South African Military 
History Society


News Sheet No. 5.
March 1973


The monthly get-together, attended by 31 persons, took place on Thursday, 15th March. SB Bourquin introduced his talk for the evening by saying that the Cato Manor Riots of 1959 could be regarded as military history because of the State of Emergency which followed them and the involvement of considerable military forces in assisting the South African Police in the restoration of law and order. With the aid of colour slides he outlined briefly the conditions which existed in the Cato Manor slum area at the time, and the political agitation, which, fanned by the A.N.C. and its brother organisations the P.A.C. and the Poqo, erupted into violence.

The actual riots led to a state of civil disobedience and opposition to authority for a period of nearly nine months which found its culmination in the murder of nine policemen and the declaration of a State of Emergency. The armed forces had an important function to fulfill in the internal security sphere.

As Director of Bantu Administration in Durban, Cmdt. Bourquin was personally involved in the unrest of this period. His factual account, supported by excellent slides, was extremely well received and left no doubt in the minds of the audience as to what might have happened if the police and armed forces had not been ready to deal with a situation such as this, and that unless properly handled, such a situation could arise again.


(a) Sunday Morning Outing - 1st April - Localities connected with Dick King.

Members are reminded of the outing arranged on the abovementioned date, details of which appear in the February News Sheet. The rendezvous is at 9 a. m. in the south-western corner of the parking-area in front of the Louis Botha Airport buildings.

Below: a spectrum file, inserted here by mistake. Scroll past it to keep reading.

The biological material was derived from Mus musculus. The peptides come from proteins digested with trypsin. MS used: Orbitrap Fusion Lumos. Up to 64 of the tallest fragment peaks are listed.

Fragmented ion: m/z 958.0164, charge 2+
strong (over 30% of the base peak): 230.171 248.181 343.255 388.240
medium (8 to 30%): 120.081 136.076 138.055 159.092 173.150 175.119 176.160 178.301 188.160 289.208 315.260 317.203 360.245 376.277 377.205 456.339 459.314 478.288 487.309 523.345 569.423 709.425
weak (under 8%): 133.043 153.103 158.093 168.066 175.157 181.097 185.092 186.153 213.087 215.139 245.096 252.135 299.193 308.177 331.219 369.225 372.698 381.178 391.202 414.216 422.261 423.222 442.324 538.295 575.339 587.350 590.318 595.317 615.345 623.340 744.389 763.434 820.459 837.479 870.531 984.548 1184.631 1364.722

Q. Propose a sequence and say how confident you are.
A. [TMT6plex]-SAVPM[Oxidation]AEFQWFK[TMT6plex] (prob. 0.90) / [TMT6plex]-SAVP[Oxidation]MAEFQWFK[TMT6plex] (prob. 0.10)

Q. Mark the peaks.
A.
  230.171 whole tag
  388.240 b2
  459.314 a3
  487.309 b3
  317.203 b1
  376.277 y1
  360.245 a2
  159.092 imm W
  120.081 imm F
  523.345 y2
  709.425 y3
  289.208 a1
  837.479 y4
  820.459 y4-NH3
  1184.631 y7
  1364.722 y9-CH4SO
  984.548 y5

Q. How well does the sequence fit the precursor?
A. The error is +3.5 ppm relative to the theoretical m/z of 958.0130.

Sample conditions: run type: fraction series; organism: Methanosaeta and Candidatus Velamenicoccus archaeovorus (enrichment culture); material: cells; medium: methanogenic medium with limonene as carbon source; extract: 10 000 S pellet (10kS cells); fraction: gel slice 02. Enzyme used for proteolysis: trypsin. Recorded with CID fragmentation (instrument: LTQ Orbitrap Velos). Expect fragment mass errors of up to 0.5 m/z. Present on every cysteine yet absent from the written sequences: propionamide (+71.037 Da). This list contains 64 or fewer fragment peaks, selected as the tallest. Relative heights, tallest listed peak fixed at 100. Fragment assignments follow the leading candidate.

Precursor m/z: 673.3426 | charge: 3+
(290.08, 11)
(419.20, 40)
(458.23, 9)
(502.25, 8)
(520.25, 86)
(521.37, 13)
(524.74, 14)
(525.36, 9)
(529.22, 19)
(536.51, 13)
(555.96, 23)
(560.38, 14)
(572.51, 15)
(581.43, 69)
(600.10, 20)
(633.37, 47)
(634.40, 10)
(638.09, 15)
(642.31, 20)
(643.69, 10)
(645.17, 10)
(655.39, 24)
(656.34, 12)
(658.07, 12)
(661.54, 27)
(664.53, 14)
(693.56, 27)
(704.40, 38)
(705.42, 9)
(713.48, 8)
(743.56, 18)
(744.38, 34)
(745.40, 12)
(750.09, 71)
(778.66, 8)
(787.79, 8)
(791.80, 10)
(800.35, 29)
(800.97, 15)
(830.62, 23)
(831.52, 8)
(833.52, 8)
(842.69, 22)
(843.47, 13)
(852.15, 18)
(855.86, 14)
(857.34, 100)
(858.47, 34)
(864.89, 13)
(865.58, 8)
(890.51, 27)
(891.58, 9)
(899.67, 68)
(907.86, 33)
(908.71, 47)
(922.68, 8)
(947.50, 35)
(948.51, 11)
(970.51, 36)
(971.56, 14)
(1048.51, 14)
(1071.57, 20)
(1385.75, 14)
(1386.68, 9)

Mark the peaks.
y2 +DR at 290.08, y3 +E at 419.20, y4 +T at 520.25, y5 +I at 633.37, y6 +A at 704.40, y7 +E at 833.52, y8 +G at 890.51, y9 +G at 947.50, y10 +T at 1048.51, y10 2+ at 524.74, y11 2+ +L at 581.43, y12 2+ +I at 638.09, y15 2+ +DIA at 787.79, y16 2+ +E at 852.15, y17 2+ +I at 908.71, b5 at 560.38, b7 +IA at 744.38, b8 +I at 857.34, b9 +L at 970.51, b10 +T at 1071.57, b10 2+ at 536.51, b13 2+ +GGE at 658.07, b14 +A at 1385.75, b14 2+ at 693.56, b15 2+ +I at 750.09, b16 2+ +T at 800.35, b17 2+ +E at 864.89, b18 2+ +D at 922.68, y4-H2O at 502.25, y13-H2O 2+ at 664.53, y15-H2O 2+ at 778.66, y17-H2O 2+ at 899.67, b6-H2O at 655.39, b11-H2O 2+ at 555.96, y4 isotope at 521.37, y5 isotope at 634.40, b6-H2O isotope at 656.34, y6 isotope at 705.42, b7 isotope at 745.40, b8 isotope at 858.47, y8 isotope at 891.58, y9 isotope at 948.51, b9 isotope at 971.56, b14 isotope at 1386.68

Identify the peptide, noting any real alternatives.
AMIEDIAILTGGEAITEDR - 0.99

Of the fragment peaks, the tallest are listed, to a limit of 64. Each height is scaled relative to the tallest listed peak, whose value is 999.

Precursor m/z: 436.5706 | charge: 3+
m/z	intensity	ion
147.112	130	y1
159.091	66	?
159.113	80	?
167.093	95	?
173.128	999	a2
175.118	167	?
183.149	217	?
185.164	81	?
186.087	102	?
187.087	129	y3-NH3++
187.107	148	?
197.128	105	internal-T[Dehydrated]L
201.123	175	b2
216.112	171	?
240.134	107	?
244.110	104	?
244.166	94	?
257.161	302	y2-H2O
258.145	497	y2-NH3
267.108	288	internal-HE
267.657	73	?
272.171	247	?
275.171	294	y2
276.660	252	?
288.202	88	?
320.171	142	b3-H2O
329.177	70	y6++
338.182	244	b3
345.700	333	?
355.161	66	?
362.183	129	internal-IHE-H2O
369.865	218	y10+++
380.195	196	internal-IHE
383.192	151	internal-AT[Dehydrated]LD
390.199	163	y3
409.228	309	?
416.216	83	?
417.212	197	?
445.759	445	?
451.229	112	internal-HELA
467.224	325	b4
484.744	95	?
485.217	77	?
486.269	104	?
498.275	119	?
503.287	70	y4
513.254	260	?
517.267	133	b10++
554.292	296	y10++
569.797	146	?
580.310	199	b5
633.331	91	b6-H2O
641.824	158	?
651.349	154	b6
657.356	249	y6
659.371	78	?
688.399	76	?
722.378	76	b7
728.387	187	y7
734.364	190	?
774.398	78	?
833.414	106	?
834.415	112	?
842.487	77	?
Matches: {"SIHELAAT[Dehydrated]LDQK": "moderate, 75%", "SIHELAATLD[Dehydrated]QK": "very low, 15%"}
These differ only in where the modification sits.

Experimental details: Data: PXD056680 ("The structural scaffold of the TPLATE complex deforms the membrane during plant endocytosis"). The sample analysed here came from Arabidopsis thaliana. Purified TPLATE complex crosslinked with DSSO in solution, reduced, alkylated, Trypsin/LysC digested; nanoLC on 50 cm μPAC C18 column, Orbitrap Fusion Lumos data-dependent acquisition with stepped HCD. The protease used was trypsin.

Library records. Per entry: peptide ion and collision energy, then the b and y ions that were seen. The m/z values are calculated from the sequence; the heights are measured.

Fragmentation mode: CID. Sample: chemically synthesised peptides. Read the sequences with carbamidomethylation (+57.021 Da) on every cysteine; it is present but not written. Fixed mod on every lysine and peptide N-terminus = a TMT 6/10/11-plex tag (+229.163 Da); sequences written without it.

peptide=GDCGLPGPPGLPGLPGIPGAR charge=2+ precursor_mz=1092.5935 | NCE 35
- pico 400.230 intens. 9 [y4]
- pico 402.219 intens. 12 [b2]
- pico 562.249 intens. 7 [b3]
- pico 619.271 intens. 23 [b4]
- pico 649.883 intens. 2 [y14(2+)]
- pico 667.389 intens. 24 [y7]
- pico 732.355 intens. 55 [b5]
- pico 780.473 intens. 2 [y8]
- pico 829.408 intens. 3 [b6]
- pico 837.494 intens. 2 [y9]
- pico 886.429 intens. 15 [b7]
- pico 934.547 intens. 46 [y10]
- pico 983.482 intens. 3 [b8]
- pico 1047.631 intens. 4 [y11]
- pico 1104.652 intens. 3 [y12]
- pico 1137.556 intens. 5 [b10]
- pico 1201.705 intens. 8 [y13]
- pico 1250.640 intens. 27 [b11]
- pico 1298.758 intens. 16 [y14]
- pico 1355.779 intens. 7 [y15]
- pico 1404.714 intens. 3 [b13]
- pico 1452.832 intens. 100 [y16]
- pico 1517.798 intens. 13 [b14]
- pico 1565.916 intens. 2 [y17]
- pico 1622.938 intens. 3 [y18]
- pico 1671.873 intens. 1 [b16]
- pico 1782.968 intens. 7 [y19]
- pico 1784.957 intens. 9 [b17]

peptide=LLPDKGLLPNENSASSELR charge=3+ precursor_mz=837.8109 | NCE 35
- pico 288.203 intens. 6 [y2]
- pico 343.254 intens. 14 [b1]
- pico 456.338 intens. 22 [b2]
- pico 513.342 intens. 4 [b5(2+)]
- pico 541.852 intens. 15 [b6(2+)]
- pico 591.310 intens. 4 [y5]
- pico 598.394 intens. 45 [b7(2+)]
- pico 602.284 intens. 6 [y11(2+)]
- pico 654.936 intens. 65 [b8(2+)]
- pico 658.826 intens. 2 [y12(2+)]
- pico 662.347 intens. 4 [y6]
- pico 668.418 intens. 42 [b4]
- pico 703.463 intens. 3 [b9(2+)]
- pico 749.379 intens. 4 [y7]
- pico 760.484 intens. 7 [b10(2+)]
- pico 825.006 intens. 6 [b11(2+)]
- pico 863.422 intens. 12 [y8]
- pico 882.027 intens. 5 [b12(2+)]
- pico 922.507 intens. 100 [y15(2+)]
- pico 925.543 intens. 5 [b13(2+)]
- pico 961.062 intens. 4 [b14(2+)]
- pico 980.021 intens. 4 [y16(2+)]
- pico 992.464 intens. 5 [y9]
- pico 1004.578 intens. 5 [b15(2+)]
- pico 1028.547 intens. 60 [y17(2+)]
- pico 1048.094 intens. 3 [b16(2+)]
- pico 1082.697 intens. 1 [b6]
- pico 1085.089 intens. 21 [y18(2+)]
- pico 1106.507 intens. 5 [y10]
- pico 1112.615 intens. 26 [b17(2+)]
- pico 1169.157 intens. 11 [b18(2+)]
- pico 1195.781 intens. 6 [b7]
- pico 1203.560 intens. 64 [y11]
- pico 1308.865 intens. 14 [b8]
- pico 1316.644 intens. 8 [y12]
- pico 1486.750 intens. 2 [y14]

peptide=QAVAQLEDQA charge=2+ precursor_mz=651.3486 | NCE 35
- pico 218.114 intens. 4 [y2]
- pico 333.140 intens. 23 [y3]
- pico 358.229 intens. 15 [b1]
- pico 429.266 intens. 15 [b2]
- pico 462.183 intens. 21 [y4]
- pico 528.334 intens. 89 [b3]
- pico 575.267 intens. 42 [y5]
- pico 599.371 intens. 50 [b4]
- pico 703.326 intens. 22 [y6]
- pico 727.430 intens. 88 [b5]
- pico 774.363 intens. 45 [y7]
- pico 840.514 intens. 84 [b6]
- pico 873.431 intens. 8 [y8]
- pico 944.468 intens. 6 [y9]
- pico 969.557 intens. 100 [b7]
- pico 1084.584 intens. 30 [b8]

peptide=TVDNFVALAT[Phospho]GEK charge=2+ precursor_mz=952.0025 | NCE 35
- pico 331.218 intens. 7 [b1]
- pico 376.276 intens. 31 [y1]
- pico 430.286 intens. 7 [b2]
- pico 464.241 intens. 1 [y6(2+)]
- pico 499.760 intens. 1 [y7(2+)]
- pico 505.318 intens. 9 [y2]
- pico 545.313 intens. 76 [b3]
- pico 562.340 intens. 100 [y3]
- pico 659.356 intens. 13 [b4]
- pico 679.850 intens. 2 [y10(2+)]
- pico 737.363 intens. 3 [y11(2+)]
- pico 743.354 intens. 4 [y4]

For ease of reference the monthly programmne of the Durban Branch for the next five months is repeated hereunder.

April 12th
Mr. H.W. Schmidt, author of "With Rommel in the Desert", will talk on his experiences as a former Captain in the Afrika Korps and one-time A.D.C, to Field Marshal Rommel.

May 10th
Mrs. Daphne Strutt, Curator, Local History Museum, will talk on "Dick King, his ride, what gave rise to it, and what results it achieved."

June 14th
Maj. Justin Hulme, Chairman, Durban Branch, S.A. Military History'Socioty, will give a talk entitled "A Review of Early South: African Military Units".

July 12th
Col. Frank Coulter, SM, DSC, Group Commander, 10 Commando Group, will give a talk on "Raiding Forces and the Levant Schooner Flotilla in combined operations in the AEgean Sea during the years 1943-45 when 400 allied fighting men kept 400,000 enemy garrison troops at bay".

August 9th
Mr. Gerry Gore, a former Police Officer in Cyprus, will give a talk entitled "Cyprus, Island in Revolt". At present a serving officer in the Commandos, Mr. Gore has also served as an officer in the King's Royal Rifle Corps and in the King's West African Rifles.


Ever wonder why men's suits have rows of useless buttons on the sleeves?

They're there for a very good reason and were inspired by the brass goodies on military uniforms. The question is how did the buttons find their way on to military sleeves?

According to Mr. R. Brasch in his book "How Did It Begin?" a king (not named) ordered his men to sew on the buttons. The king had apparentlyˇ noticed that the soldiers on palace guard duty had fallen into the despicable habit of wiping their noses on their jacket sleeves. So he ordered cuff buttons and put a stop to the habit.

It is doubtful that the buttons still serve the same purpose on men's suits. They have probably been retained for their incidental advantage of sparing the cuffs from a certain amount of wear, and, of course, for style.

T.M. Johnston

South African Military History Society /